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Some of the cracks in a richly stone-craved portion of the Jam Nizamuddin's tomb, one of the many monuments facing stability threat in the Makli necropolis.–Photo by Fahim Siddiqi/White Star

KARACHI: The Sindh government expects that it will get some more time for the conservation of the Makli necropolis as a team of experts in a report has suggested to the World Heritage Committee to wait and see the results of the steps taken for the protection of the site before deciding whether to include it in the List of World Heritage in Danger, it emerged on Sunday.

The recommendation has been made in a report prepared after a joint United Nations Educational Scientific and Cultural Organisation/ International Council of Sites and Monuments (Icomos) reactive monitoring mission to the historical monuments at Makli visited the necropolis from May 5 to 10 and shared with the government a few days back.

The report has been prepared by German archaeologist Dr Michael Jansen, who has also been associated with Moenjodaro conservation for over three decades, and Sindh Unesco chief Kazi Ayaz Mahessar.

It recommends to the government that boundaries of the site and its buffer zone to be identified and adequate regulatory measures taken to ensure its protection and management.

The developed maps, along with the statement of outstanding universal value of the property, should be the basis for making decisions regarding conservation and management of the archaeological site, which needs to be reflected in the development of the management plan, it says.

The report highlights the need to carry out a comprehensive inventory of all monuments, including appropriate documentation and historical information, within the inscribed property. It says that the inventory should be the basis of the recording of current conservation conditions, including decaying factors and effects, and proposals for intervention so as to develop a conservation plan that prioritise actions based on the state of conservation. The conservation plan should include specifications for interventions together with detailed budget estimates, it adds.

The report also calls for environmental monitoring that it says is critical for the assessment of current deterioration mechanisms. According to the report, at least three weather stations should be set up at different points at the Makli necropolis to obtain and analyse data pertaining to wind velocity, air humidity, temperature and precipitation, for which adequate financial and technical resources are needed to be secured.

The report seeks development of specific damage assessment (condition recording) and a treatment plan for the monument of Jam Nizamuddin. Existing documentation can be used as a basis for this task, it says, recommending to the government that additional monitoring of cracks in the monument be carried out to prioritise interventions.

It highlights the need for the formulation of a management plan for the Makli necropolis, including provision for conservation actions, public use and disaster risk management. The latter is particularly important in light of heavy Indus floods anticipated this year and disaster measures are needed to be implemented as soon as possible, it adds.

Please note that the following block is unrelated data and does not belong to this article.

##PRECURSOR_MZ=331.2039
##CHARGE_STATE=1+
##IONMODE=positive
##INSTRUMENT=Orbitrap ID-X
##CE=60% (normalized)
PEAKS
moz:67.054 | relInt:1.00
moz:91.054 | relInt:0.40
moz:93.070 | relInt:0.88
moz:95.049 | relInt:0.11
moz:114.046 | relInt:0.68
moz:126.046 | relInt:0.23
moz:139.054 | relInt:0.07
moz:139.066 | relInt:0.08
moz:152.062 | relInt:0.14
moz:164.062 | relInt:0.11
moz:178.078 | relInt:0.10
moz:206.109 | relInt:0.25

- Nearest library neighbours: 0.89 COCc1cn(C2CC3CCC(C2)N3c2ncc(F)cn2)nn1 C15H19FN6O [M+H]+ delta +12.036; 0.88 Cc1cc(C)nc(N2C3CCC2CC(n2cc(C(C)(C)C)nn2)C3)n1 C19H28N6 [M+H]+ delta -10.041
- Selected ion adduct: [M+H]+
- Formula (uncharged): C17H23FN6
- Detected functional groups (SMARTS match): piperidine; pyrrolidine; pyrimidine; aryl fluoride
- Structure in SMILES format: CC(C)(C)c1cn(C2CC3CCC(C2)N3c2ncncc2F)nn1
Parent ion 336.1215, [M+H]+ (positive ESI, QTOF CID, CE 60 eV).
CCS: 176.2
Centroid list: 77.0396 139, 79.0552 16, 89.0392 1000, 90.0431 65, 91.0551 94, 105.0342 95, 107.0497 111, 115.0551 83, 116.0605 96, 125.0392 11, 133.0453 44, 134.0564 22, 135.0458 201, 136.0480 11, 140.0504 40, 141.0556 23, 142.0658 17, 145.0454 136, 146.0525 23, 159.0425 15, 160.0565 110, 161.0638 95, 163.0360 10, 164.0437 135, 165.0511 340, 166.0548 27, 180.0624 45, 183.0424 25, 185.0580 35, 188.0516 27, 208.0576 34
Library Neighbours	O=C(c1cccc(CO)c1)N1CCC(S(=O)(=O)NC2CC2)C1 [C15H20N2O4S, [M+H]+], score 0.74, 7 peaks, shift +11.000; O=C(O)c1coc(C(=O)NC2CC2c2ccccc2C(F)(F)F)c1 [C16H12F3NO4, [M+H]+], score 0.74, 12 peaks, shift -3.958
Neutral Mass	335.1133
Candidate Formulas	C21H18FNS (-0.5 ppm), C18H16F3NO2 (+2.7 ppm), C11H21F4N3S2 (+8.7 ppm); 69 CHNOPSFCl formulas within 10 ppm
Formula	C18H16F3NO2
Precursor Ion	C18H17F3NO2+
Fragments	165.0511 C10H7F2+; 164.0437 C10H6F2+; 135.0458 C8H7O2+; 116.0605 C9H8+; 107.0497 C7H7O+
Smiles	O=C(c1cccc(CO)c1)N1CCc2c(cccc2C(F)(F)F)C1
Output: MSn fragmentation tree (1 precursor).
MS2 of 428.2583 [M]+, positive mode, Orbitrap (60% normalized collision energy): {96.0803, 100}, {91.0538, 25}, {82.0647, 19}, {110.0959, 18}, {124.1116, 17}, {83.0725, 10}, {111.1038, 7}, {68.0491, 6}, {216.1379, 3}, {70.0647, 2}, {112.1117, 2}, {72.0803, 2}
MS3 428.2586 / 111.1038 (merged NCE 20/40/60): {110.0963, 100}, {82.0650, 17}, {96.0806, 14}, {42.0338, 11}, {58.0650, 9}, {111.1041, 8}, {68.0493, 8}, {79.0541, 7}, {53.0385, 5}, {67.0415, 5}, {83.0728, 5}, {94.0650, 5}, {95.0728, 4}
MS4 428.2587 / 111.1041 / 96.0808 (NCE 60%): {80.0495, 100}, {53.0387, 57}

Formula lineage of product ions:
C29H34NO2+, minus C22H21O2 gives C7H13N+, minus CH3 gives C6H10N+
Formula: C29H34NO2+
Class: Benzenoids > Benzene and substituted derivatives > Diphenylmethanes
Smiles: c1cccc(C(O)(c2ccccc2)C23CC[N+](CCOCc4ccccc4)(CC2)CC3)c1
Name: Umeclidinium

Referring to devolution of powers under the 18th Amendment, it says that due to the decentralisation of cultural properties, including World Heritage Sites (Sindh Makli Hills and Moenjodaro) from the federal to provincial level, capacity building in the administrative and technical sectors needs to be enhanced on an urgent basis. Expressing concern over conservation measures, the report says that hardly any measure has been taken to address the serious degradation of the site and the factors affecting it include theft, uncontrolled excavations, vandalism and general deterioration derived from natural factors.

According to the team of experts, the site is threatened by local climatic conditions (earthquake, variations in temperatures, winds containing salts and humidity, heavy rains, natural growth etc) and shift of river bed in addition to encroachment and vandalism, while damages and losses owing to pilferage have assumed colossal proportions. A number of monuments have reached an advanced stage of degradation, the report says.

Floods Responding to Dawn queries, Sindh Archaeology Director Qasim Ali Qasim said that people in large numbers had shifted to the Makli hills following the floods / rains in 2010 and 2011, which affected the monuments.

To evaluate the situation, he said, Unesco had sent its experts to the site. The experts after their visit made some recommendations and allowed some time to the government for their implementation, he added.

Later, the German expert on a government invitation had come to see if any improvement had been made, he added that the report was then submitted to the World Heritage Committee that met at St Petersburg last month.

While the committee’s decision had not yet been communicated to the department, as it usually took time, he hoped for a favourable decision.